When Janice Gillis got in a car accident four years ago, she found out she wouldn’t walk again.
Today, Janice uses a wheelchair to get around, but she says she wasn’t going to let her injury stop her from trying new things — or re-learning how to do the things she loves.
So, she’s trying wheelchair curling.
“I used to curl in high school, so I was quite an avid curler when I was younger,” Gillis said.
Wheelchair curling is a sport at the Paralympic games, and while some people do play on P.E.I., Gillis hopes more people will get involved.
ParaSport and Recreation P.E.I. hosted a curling training event in partnership with Spinal Injury P.E.I. in Cornwall on Sunday, for Islanders who use wheelchairs and for those who are visually impaired.
Sarah Fullerton is an occupational therapist and curling trainer who was showing participants how to throw their rocks.
She said wheelchair or visually impaired curling is all about adapting the game to needs of each player. She added in some cases, this means putting brightly coloured markers on the target to help people aim or anchoring a wheelchair to the ice so a person can use their upper body strength to throw their rock down the ice.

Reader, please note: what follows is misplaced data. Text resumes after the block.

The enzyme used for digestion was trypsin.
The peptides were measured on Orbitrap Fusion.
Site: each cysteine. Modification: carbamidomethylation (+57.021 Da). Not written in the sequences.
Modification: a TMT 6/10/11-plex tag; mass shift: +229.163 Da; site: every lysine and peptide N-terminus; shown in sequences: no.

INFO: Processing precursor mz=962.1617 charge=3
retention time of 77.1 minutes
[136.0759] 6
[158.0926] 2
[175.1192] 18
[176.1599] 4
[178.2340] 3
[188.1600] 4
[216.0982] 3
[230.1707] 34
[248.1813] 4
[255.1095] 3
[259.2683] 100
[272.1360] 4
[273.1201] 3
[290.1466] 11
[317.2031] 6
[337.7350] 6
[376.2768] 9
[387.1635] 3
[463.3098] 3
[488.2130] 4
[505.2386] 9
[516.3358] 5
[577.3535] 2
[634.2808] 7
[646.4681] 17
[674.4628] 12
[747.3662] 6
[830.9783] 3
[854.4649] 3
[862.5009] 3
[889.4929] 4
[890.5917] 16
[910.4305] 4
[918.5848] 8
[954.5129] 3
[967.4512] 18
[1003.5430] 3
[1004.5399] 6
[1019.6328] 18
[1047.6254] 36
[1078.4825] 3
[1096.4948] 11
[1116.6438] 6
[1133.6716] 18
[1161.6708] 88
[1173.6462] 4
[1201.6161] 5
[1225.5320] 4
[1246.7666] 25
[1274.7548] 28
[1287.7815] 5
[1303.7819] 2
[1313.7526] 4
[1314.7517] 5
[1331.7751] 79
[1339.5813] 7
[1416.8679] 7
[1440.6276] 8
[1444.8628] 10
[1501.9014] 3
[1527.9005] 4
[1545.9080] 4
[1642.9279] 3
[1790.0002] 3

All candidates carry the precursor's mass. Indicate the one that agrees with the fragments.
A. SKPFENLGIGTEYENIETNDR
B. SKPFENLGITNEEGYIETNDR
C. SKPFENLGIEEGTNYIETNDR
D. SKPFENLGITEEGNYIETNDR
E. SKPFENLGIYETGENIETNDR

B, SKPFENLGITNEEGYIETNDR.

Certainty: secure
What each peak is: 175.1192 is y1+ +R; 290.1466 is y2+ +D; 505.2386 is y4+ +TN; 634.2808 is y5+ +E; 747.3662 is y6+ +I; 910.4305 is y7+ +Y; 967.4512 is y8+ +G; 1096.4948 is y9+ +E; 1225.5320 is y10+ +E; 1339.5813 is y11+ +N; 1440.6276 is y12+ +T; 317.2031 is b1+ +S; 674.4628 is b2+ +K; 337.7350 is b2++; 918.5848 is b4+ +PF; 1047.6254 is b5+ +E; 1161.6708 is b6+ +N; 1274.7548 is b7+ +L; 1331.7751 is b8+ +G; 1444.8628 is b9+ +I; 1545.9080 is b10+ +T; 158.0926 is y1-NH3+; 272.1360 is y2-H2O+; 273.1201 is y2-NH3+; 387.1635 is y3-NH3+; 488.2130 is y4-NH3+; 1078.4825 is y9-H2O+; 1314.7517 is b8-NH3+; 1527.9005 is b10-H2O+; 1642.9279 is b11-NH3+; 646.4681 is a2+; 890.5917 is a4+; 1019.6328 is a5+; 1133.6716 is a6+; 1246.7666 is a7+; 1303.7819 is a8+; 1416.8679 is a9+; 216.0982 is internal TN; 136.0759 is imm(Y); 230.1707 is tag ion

“We really focus on including people and not focusing on what they can’t do, but rather focusing on what they can do,” Fullerton added.
“I think it would be great to someday be able to get four individuals together for a wheelchair curling team from P.E.I. or a visually impaired curling team,” Fullerton said.